However, whatever it was, it would not be expected to have a minimal gene set for whatever it was, would it ? Simplicity is more an aim of design rather than evolution. Once evolution gets going we should expect more complexity than is strictly needed.
Yes, but as I stated earlier, there is nothing at all stopping some early population composed of self-replicating molecules from branching off and diverging into Archaea and Bacteria - under the non-telic model. But under front-loading, you have to load the genome with functional but unnecessary proteins. FL doesn't work otherwise.
Isn't your argument that there genes going back to the LUCA which are NOT part of a minimal set ? Surely homology tests will - at most - show if the LUCA likely had a homologous gene or not ?
Homology comparisons between a eukaryotic protein and a prokaryotic protein will determine if the two proteins are indeed homologous; to determine if the prokaryotic protein was part of a minimal set (i.e., that it evolved from a protein that is necessary for the existence of life), we'd need to trace the homology deeper and see if it shares any homology with proteins in prokaryotes that are needed for life (such as DNA replication machinery, etc.)
Suppose that rather than there being NO minimal gene sets that allowed for the evolution of life that we see today there were a VERY FEW - a very small proportion - that did. Wouldn't then, a LUCA with one of those gene-sets be entirely compatible with the concept of front-loading ?
The issue isn't so much about whether a minimum gene set could allow
the appearance of the taxa we see today. Given an initial genome that only has the most crucial proteins to life, evolution could have taken many different directions - including the direction of life forms as we see them today.
However, if the front-loading designer(s) intended for a specific outcome, you'd have to load the first genomes with proteins - like globins, tubulin analogs, etc. - such that evolution would build on those proteins and the future of evolution would be shaped, and the origin of animals and plants would be much more likely. That's why you'd need to load the initial genomes with unnecessary (but functional!) proteins.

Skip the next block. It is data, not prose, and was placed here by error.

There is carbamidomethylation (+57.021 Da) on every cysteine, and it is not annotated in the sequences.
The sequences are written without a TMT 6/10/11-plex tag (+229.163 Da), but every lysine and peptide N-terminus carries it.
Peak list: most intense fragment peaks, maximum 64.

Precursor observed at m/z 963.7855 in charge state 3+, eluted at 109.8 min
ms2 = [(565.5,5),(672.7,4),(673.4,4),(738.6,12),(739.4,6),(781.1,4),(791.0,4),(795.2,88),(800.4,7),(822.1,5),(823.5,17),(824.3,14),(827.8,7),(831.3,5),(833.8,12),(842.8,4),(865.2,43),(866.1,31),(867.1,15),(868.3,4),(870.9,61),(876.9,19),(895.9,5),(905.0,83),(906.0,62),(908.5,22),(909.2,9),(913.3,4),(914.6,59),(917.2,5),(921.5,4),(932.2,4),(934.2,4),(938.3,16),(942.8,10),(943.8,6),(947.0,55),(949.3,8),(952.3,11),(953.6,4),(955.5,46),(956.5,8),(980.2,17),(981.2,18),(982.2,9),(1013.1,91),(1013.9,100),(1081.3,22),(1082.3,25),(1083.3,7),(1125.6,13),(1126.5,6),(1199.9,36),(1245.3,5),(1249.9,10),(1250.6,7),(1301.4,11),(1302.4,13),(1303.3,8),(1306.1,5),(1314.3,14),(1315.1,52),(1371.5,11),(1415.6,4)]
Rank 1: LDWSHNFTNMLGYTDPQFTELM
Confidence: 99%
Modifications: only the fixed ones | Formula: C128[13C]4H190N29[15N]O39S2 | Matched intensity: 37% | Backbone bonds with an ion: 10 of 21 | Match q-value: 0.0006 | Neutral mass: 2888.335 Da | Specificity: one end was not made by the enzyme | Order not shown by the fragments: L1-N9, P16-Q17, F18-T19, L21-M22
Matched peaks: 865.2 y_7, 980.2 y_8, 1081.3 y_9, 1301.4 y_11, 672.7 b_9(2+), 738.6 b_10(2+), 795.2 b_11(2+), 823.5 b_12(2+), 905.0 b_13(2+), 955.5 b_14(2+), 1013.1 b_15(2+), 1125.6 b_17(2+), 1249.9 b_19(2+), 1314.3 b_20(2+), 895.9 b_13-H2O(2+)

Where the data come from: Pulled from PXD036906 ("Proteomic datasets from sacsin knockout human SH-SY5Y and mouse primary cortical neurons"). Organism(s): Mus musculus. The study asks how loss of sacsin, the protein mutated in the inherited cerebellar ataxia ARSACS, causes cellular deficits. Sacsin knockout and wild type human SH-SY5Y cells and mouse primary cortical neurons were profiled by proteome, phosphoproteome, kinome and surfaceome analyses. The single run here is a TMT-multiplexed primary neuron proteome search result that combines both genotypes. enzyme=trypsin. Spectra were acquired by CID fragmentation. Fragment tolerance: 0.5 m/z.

For it to be a prediction, you have to show that a minimal gene set doesn't provide the flexibility needed - especially given the time available - and you haven't done that.
A minimal gene set could evolve in a plethora of directions - including plants and animals. But, speaking from a probabilistic standpoint, with just a minimal gene set, the odds of animals and plants appearing on the scene are quite low, since there are many alternatives. For example, how plausible is it that SecY (which is, IIRC, a protein essential to all life) will evolve into hemoglobin, since they are not at all nearby in sequence space, and there are a multitude of possible proteins SecY could potentially evolve into. And this means that the animals you want to appear on the scene of life will very probably not appear. However, if you load a genome with globins, then it's quite likely that some form of blood will evolve, allowing the appearance of animal-like life forms.